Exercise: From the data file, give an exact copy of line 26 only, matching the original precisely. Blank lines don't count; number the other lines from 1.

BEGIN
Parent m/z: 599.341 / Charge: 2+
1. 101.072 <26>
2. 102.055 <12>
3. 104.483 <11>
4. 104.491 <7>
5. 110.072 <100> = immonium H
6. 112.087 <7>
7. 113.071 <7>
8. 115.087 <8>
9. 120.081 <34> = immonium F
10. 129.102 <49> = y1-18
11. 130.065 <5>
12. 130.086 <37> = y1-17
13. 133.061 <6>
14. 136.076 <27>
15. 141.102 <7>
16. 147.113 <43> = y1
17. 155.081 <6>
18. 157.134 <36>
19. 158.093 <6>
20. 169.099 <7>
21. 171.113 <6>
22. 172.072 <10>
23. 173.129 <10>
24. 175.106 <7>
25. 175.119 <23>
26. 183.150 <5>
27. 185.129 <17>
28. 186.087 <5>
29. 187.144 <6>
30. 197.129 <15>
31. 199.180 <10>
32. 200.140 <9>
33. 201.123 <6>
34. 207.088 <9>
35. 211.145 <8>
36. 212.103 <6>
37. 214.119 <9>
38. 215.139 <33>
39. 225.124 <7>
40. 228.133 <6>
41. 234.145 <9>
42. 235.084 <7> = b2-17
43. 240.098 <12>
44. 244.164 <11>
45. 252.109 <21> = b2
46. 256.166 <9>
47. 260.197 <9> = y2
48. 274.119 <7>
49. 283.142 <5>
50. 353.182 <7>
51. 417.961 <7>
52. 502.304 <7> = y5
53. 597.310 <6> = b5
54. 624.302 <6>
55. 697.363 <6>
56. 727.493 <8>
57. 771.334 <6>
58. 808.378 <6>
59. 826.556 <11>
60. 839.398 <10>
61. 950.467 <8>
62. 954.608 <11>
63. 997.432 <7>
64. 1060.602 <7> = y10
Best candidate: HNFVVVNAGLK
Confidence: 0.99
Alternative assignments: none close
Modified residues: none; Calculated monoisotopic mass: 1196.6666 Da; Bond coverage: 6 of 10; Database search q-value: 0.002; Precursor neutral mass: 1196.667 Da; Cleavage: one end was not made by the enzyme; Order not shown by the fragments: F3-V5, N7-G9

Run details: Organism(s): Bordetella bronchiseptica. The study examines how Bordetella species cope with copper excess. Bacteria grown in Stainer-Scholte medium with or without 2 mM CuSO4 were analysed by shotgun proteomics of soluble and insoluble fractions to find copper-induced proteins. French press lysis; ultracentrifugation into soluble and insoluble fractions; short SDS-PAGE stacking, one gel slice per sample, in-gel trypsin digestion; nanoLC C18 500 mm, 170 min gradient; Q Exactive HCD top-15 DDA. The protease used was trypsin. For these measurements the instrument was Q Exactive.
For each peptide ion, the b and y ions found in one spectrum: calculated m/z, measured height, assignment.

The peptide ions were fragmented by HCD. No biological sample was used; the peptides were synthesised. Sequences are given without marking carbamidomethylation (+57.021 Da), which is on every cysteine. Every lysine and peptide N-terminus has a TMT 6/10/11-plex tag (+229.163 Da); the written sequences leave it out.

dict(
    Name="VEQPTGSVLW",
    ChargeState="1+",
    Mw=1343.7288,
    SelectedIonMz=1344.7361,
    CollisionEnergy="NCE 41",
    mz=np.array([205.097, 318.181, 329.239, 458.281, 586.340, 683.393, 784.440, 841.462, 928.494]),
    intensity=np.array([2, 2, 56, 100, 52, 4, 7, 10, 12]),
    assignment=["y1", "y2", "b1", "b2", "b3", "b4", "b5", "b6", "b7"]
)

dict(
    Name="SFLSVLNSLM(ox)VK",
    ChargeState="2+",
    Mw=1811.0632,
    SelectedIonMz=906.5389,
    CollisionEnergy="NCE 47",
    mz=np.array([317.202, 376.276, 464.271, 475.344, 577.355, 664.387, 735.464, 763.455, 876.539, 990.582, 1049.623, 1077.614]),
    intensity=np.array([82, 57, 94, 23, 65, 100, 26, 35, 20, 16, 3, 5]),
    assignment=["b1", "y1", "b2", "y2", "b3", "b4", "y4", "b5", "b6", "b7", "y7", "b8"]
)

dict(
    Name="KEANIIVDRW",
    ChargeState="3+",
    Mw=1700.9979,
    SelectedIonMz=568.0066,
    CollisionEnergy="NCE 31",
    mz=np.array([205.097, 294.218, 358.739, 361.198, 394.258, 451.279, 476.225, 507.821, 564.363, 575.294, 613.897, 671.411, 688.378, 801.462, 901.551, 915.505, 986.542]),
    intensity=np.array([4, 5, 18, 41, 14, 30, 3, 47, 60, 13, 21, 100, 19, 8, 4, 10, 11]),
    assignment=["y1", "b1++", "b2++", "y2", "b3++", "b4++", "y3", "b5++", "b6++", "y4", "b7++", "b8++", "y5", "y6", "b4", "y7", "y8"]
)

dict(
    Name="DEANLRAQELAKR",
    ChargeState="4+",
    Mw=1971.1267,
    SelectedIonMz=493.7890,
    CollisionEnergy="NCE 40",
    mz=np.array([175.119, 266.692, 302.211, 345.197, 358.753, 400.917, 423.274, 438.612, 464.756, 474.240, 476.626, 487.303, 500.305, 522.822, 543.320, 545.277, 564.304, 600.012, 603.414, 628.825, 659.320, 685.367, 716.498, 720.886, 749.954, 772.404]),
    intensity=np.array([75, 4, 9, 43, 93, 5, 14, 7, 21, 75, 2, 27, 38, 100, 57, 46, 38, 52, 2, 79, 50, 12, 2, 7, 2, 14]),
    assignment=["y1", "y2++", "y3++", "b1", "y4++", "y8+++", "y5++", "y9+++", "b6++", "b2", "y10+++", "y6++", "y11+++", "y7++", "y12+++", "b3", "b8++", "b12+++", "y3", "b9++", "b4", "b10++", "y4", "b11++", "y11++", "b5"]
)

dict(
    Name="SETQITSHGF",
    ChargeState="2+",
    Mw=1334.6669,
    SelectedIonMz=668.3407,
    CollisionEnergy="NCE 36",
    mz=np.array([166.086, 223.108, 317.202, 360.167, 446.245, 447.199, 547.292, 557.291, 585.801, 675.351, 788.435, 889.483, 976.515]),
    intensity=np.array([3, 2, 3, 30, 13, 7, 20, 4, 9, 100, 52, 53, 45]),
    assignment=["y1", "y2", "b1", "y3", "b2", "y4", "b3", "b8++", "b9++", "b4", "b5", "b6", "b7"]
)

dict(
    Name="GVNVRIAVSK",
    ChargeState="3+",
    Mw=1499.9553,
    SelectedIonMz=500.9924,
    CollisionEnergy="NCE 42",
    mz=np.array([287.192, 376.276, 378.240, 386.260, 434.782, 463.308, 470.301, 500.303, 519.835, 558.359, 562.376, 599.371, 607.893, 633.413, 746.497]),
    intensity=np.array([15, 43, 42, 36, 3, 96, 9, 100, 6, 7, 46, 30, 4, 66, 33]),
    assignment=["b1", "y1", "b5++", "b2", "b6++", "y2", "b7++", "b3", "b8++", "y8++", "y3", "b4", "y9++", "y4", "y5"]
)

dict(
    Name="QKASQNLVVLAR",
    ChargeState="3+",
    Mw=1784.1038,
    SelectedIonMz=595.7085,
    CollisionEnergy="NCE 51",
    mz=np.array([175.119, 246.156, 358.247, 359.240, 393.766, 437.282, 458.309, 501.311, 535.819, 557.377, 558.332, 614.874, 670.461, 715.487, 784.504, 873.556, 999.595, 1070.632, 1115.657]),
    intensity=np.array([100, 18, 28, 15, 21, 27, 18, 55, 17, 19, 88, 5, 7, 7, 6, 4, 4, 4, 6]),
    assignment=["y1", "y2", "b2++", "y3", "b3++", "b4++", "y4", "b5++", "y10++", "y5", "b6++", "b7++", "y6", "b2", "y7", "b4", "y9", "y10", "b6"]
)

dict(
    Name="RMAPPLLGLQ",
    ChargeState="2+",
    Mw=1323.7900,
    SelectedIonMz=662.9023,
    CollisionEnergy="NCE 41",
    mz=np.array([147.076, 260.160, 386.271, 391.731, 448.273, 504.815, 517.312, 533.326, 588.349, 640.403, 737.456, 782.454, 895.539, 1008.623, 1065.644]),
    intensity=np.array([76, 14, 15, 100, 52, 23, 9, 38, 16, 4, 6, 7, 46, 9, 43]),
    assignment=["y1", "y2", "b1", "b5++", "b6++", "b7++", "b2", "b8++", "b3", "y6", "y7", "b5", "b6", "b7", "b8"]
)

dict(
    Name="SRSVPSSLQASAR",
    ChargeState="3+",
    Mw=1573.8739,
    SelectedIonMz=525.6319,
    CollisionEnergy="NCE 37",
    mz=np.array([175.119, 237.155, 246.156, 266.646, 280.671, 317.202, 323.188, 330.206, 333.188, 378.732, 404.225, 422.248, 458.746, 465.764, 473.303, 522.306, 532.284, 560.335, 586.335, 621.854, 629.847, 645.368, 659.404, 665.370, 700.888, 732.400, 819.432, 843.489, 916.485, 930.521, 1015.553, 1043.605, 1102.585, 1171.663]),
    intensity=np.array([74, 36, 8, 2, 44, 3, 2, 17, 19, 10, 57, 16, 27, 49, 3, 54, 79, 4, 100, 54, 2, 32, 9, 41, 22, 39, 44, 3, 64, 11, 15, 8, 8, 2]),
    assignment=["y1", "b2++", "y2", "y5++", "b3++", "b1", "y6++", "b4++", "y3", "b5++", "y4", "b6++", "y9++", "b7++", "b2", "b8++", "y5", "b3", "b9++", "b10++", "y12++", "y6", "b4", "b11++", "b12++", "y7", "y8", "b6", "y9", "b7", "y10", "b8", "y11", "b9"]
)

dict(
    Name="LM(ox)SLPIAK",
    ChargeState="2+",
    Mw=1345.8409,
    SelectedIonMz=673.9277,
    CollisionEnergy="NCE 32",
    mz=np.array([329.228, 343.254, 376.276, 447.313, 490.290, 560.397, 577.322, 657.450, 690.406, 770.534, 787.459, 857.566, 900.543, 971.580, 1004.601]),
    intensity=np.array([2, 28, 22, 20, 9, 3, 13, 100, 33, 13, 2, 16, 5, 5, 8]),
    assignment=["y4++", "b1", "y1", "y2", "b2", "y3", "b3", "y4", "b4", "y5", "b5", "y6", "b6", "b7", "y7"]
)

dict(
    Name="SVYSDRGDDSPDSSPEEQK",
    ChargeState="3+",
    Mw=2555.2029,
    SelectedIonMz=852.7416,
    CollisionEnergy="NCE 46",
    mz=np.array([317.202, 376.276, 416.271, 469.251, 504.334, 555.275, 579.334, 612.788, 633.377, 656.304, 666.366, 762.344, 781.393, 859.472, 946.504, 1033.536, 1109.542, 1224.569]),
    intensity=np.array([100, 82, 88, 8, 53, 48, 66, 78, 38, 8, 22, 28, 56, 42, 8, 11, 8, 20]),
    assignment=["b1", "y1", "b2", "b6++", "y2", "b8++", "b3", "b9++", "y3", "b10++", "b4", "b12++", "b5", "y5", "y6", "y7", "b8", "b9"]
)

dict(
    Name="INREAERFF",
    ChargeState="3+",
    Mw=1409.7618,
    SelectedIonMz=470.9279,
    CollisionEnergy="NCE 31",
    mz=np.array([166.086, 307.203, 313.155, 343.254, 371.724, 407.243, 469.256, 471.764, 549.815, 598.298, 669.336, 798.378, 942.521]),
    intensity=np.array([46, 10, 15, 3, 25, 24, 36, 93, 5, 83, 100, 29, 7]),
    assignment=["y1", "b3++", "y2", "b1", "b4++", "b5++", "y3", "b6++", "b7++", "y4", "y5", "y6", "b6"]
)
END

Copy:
25. 175.119 <23>